“She cares deeply about Arizona, but the secretary intends to continue doing the job that the president asked her to do — protecting the American people from terrorism and other threats to our country,” her spokesman Sean Smith said in a statement on Friday.

Washington Extra – Wave goodbye

Might be time for a remake of an old classic film, with a contemporary twist: Mr. Smith gets out of Washington (or should that be Dodge?)

More and more lawmakers are deciding it’s time, enough is enough, see ya. The Number 2 Republican in the Senate, Jon Kyl, today announced he won’t seek reelection next year, with a quaint “my heart says it is time to go.”  USA-COURT/SOTOMAYOR

While not an elected official, Federal Reserve Governor Kevin Warsh said today he was stepping down from the central bank’s powerful board.

Arizona sheriff sees others like Loughner

RTXWCIT_Comp1-150x150Pima County Sheriff Clarence Dupnik sounds worried about the possibility of other attacks on elected officials like Gabrielle Giffords.

Not that he’s got evidence of another shooter or anything. But Dupnik says there are thousands of people like Jared Lee Loughner, the shooting suspect described as a mentally disturbed loner.

“These people are very susceptible to emotions like anger and paranoia and so forth, and I think that the tone of rhetoric that has occurred in this country over the past couple of years affects troubled personalities,” he tells NBC’s Today show.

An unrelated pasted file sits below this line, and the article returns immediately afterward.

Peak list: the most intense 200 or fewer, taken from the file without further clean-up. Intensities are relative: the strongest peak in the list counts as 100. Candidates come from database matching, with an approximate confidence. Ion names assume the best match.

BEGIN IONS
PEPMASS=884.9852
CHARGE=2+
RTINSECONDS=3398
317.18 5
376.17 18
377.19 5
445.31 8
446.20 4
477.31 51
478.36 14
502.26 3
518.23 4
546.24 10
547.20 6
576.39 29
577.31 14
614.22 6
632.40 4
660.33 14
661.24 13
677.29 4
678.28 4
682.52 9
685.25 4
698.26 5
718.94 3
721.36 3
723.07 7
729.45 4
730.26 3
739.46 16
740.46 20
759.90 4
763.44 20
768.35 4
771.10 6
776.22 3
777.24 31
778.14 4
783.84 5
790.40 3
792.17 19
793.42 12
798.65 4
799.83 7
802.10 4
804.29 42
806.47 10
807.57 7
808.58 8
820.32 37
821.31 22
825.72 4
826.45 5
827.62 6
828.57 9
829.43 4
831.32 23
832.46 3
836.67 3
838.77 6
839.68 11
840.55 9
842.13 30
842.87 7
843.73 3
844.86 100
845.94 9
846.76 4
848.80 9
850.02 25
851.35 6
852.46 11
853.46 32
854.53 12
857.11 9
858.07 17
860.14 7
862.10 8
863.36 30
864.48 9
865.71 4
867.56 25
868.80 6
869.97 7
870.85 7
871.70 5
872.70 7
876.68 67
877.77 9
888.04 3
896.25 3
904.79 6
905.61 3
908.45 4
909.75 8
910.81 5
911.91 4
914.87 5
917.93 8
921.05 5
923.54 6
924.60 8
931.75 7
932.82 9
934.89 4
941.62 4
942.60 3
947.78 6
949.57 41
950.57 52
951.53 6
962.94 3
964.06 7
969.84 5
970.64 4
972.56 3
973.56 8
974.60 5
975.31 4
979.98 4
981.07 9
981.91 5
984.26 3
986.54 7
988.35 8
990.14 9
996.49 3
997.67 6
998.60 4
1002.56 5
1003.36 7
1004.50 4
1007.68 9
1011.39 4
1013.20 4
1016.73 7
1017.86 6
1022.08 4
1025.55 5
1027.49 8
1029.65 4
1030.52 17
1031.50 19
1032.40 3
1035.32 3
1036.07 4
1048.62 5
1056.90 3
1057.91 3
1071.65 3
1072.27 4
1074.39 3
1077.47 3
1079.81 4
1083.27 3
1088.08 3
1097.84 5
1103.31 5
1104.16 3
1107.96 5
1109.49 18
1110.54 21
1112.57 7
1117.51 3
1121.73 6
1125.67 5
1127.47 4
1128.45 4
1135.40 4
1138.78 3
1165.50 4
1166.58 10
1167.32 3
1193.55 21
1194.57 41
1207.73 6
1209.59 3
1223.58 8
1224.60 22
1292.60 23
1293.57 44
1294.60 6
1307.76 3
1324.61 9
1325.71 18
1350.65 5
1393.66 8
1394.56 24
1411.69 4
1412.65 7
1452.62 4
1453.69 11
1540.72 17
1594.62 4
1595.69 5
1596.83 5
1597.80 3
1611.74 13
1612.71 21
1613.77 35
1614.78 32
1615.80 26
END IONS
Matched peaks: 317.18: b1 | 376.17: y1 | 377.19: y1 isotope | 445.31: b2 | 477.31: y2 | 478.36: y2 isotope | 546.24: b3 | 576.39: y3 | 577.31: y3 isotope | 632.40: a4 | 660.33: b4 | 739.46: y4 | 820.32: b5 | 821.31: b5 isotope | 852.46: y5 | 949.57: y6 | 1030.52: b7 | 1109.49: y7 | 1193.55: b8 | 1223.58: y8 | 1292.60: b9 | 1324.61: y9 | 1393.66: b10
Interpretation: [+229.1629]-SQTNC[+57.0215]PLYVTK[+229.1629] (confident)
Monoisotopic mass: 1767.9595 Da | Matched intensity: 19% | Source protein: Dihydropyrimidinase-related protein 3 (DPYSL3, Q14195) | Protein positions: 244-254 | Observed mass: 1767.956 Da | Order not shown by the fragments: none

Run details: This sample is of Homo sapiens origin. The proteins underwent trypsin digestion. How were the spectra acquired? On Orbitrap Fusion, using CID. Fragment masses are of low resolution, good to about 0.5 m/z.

A Senate Christmas tale

(UPDATES with new Reid comments).

Christmas bells are ringing. But Senate Majority Leader Harry Reid doesn’t seem to be listening. Much to the chagrin of staffers and more than a few senators, Reid is threatening to keep the Senate in session until Christmas Eve and beyond to finish all the legislative work that Congress failed to complete before the November elections.USA/

That amounts to just about a whole year’s worth of lawmaking. Congress never got around to passing any of the 12 spending bills that fund the government. So the Senate is expected to take up a $1.1 trillion omnibus spending bill after senators voted to extend Bush-era tax cuts by two years and extend jobless benefits for the long-term unemployed for a year.

Reid earlier this week said “…we are going to complete our work, no matter how long it takes, in this Congress.”

Washington Extra – jumpSTART

There are 11 days to Christmas, time for Congress to do the end-of-session roll in which proposals that grew cobwebs for months and months are now heading through the chambers at breakneck speed.